Gum disease carries a higher risk of causing a stroke than diabetes

Research suggests that you are more likely to suffer a stroke as a result of gum disease than you are from diabetes. Further, the impact of gum disease is nearly equivalent to that of high blood pressure as a major cause of strokes. 

High blood pressure and diabetes are both widely recognised as major risks that can contribute to non-fatal strokes (ischemic strokes). However, in recent years the evidence of a link between gum disease (periodontitis) and strokes has been growing. This latest research indicates that people are twice as likely to suffer a non-fatal stroke as a result of gum disease when compared to diabetes. 

The research was conducted by Seoul National University, South Korea and the findings of the research were presented last month at the 89th International Association for Dental Research Exhibition in San Diego.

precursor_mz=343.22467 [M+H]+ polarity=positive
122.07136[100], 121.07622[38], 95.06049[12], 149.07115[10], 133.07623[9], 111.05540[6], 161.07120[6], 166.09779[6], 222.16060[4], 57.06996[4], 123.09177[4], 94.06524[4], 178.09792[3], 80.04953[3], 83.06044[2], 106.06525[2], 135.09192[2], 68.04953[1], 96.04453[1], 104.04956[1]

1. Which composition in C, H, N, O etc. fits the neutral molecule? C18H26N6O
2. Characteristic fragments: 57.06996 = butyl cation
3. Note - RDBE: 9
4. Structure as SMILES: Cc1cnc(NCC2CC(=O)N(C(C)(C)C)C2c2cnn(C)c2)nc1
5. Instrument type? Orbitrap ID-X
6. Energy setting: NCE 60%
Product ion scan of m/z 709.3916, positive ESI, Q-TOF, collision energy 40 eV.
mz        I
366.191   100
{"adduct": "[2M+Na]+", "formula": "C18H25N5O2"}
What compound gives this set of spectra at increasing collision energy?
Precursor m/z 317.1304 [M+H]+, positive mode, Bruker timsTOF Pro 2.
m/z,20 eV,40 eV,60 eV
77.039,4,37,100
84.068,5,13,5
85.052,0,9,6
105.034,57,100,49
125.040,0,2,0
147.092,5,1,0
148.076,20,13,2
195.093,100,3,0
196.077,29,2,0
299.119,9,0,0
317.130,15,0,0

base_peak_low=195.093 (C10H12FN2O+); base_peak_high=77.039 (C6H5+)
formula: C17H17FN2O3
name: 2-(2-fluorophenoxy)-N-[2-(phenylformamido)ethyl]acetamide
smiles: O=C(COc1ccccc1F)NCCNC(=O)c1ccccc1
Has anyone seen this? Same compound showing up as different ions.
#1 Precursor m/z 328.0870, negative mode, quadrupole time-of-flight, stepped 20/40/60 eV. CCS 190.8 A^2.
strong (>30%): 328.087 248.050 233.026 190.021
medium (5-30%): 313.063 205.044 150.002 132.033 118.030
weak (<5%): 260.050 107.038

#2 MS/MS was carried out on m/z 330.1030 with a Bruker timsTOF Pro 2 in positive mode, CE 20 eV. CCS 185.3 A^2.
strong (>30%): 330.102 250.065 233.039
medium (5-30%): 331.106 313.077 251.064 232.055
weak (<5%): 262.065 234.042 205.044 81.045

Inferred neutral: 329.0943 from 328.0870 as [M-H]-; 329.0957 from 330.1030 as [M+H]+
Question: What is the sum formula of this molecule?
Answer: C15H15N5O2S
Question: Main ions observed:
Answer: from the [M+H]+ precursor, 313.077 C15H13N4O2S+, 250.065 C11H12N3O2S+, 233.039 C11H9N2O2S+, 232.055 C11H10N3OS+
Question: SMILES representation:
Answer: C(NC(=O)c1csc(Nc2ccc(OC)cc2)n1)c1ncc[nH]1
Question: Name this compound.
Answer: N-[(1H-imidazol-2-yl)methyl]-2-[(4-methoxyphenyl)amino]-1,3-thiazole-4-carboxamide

Dr Nigel Carter, Chief Executive of the British Dental Health Foundation, said: "Obesity, alcohol abuse, poor diet and smoking are generally well-known risk factors which can cause strokes. Less well-known are the risks caused by gum disease. This research is significant because it helps to quantify the importance of oral health compared to other risk factors. The fact that high blood pressure carries a similar risk to gum disease is in itself a significant finding. The other finding which shows that gum disease nearly doubles the risk of non-fatal strokes, compared to diabetes, is totally unexpected.” 

“The research sends a clear message that the risks caused by poor oral health should not be overlooked or considered less important when compared to others factors. The good news is that poor oral health is nearly always preventable and it is important that people make caring for their teeth a top priority. Regular visits to the dentist and a simple routine of brushing teeth, twice a day for two minutes, will help to remove plaque - the cause of gum disease.”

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